CUMBERLAND, Md. — Spirits are high and the street rods are back in town at the Allegany County Fairgrounds for the Labor Day weekend after a year away due to the COVID-19 pandemic.
Some street rod aficionados stayed in campers and tents at the fairgrounds through the week, beating away the rainy remains of Ida, all to see old cars and old friends in familiar places.
“I’m proud of this, it gives me inspiration,” said Larry Bloss of Cumberland, the oldest member of the Western Maryland Street Rod Association, who is in charge of the swap meet area, a hodgepodge of car parts, pieces, flags and anything else hot-rod-related one could hope to find.
One year the festival was ranked in the top 20 in the nation, he said, and for a self-proclaimed country boy from Cumberland, that’s impressive.
Bloss is a popular guy at the swap meet, doing multiple jobs at once, one of which being talking to everyone about everything.
As for how long he’ll do it, until they dig a hole for him, he said.
For other participants like Gene Orndorff and George Damko, who’ve been coming to the event for over 40 years, being back is better than ever.
Orndorff, of Strasburg, Virginia, brought along his ‘39 Chevrolet sedan and Damko brought a ‘48 Ford convertible. Both estimated they had done about 80% of the restoration on their cars.
The two and their wives camped through the rain this week and watched the floodwaters run right past their campers.
“I’ve got rust in my veins,” said Orndorff, who started working on cars as a 12 year old, before he could drive.
Damko, of Winchester, Virginia, meanwhile, drives a mean car joust and said he plans to participate with his daughters in the event this weekend.
The two friends have tables they bring each year for their friends to sign, and they’ve done so for years. The wooden tables are awash in a sea of multicolored Sharpie.
While the pair showed off their tables, an old friend of theirs, Jerry Haney, of Fredericksburg, Virginia, came by and showed off his signature. Haney didn’t bring a car this year but came to camp anyway. He came last year as well, just to take a picture at the gate.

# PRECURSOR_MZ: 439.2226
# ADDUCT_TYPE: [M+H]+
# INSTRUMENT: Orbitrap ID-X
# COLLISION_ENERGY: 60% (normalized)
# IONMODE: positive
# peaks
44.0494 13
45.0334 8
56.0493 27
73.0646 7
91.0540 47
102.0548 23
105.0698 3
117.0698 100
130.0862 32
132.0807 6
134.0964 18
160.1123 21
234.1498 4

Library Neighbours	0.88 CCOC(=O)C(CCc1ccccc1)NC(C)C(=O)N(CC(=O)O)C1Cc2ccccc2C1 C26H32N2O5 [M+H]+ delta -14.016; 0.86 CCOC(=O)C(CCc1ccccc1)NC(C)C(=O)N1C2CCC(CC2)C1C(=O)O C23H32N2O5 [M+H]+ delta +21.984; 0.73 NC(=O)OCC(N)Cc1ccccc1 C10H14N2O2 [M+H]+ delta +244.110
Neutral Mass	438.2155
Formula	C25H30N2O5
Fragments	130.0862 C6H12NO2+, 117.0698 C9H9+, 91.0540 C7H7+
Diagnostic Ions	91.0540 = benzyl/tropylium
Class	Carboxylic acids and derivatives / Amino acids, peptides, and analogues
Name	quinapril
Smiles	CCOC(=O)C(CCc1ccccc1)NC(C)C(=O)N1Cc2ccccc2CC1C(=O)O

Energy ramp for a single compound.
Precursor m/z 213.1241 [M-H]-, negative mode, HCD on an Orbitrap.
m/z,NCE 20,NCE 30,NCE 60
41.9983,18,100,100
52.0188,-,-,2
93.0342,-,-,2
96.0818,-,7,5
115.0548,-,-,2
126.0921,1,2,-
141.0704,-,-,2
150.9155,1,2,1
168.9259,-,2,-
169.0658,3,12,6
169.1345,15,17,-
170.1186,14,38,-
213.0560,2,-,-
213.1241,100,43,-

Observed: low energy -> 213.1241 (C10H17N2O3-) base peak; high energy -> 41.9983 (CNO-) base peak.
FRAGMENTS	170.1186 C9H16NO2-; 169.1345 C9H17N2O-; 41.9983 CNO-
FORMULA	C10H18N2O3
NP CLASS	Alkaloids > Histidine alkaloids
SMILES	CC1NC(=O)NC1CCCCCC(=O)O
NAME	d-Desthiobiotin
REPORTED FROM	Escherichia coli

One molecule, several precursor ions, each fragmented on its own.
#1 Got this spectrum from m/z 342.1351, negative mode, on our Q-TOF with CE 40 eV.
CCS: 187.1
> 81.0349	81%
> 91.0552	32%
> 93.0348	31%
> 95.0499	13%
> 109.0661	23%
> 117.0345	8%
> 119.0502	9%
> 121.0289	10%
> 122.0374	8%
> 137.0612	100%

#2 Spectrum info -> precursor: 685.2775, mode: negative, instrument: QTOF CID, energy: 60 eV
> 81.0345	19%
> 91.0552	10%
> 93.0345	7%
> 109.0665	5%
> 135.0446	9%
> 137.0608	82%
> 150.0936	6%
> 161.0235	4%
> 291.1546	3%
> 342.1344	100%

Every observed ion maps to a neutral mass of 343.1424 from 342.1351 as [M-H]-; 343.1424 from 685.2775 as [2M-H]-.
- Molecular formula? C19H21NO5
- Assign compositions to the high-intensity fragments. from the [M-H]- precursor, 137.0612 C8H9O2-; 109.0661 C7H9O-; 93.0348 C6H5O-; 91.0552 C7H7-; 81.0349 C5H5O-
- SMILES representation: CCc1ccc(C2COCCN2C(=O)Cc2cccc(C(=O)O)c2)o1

For the Whetzel family, the street rod festival is a family affair. Dusty Whetzel and his brother used to come with their mother, who won oldest street rod participant year after year.
The Whetzel matriarch passed away a few years ago at 98 years old, and according to Dusty, she drove right until the end. Whetzel and his brother now sponsor the oldest street rod participant trophy in honor of their late mother.
“It’s so great to be out and see friends I haven’t seen in years,” said Whetzel, who got into building street rods as a kid because it was what he could afford.
After building his first car, his mother thought it was so cool she purchased her own. Whetzel has only missed three events since the beginning, and has been bringing his ‘41 Studebaker pickup dually for years.
And people come from all around. Dave Williams, from Williamsburg, Pennsylvania, has been coming to the event for 28 years, and recently as brought his two dogs, Abby and Shelby.
“I sure missed it — the cars, the people,” said Williams, who said he used to camp in a tent, but now stays in style in a camper.
The number of participants on Friday were higher than average, said Rick Kruczewski, president of the street rod association. By midday, 442 had registered cars. There’s expected to be many more on the books by Saturday.
Weekend activities include a dance, auction, corn roast and awards ceremony.
Proceeds from the event and auction benefit The Children’s League, a nonprofit group serving special needs children in the tri-state area.